Mitch Steele: Well obviously, IPA has become the mainstream face of craft beer. Even people in the past who might have wanted something in the golden ale camp, or even the lightly sour camp, seem to be drinking IPA. I think primarily, it’s palates evolving. The IBU arms race is long since over, and people are looking for balance. They’re also more adventurous in their drinking habits—so many come in and say “I want to try whatever is new, whatever I haven’t had before.” We’re all guilty of it. That certainly makes it hard to plan and project as a brewer what you should be making. Each new beer might take off and be solid for years, or it might be irrelevant very, very quickly.

Paste: You once said that it was more or less no longer possible to sell pale ale in San Diego, because of IPA’s popularity and name cache. Do you still feel that way, and what about Atlanta?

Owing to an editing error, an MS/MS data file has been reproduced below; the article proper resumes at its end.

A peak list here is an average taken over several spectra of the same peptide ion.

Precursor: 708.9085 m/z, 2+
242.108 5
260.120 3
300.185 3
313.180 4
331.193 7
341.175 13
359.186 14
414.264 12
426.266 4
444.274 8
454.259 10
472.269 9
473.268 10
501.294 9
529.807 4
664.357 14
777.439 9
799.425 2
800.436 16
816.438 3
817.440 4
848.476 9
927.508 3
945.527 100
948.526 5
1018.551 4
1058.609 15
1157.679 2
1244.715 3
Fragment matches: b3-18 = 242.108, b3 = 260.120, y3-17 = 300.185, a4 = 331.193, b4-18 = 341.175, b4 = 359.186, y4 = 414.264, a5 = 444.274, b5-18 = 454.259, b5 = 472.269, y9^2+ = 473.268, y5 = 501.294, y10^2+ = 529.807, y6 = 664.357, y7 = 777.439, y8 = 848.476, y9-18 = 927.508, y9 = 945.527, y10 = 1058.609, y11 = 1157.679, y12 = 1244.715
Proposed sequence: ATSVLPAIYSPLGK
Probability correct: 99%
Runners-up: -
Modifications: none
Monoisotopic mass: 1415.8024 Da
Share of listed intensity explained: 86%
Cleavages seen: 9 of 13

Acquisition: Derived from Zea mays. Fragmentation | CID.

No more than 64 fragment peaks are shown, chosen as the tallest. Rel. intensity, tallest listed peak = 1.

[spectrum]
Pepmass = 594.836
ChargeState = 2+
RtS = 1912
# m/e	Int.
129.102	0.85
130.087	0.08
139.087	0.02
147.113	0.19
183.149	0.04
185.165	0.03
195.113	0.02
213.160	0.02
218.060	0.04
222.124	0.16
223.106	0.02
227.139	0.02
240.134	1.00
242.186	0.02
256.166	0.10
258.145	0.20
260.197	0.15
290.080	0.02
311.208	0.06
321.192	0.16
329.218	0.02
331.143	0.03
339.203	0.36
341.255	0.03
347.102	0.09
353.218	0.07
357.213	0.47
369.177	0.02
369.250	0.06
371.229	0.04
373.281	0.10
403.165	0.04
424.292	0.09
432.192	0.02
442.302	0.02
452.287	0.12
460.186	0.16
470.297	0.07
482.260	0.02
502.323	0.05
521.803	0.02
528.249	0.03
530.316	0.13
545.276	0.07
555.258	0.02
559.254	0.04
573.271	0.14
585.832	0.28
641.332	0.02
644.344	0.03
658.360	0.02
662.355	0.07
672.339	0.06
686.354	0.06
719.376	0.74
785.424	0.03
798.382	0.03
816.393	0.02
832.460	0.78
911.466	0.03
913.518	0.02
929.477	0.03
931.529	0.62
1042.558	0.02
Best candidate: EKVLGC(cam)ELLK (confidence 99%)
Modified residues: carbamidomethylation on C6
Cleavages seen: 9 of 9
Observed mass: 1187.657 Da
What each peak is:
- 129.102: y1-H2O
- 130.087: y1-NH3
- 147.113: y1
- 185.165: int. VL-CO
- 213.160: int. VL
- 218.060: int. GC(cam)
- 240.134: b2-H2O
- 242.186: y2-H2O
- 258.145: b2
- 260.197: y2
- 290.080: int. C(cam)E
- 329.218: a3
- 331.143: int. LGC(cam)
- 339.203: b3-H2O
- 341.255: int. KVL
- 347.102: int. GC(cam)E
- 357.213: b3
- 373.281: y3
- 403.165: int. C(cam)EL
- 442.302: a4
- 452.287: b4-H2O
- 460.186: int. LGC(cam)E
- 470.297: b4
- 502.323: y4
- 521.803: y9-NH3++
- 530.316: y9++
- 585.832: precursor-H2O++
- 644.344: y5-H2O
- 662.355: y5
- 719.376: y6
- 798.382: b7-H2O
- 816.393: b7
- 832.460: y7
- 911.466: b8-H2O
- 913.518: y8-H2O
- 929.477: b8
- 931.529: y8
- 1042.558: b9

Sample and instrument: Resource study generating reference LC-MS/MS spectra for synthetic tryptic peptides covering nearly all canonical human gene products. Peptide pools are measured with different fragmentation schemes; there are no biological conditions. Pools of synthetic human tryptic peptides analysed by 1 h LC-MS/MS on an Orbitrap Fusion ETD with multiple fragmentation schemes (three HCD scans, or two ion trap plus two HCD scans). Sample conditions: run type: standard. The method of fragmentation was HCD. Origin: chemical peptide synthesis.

Mitch Steele: I don’t think it’s to the point that people won’t try other beer styles here in Atlanta. If you go into a multitap bar, you’ll see a fair number of IPAs, but you’ll also see a good variety of other beer styles. What I was starting to see in Southern California were multitap bars that were 75 percent IPA at any given time, and that’s just too much. My thought is that there’s a lot of great beer styles out there, and it’s nice to have choices. (Ed. note: It’s worth noting that even Stone was eventually forced to discontinue its pale ale, once the brewery’s flagship.) Losing variety in beer styles at the expense of one or two popular styles is a bad thing, because I think craft is totally built on providing variety, and if you lose that, you lose part of what craft is all about.

new realm snow (Custom).jpg In what is sure to be a rare sight, New Realm briefly got some snow on its Atlanta facade this winter as Steele and his partners prepared for opening day.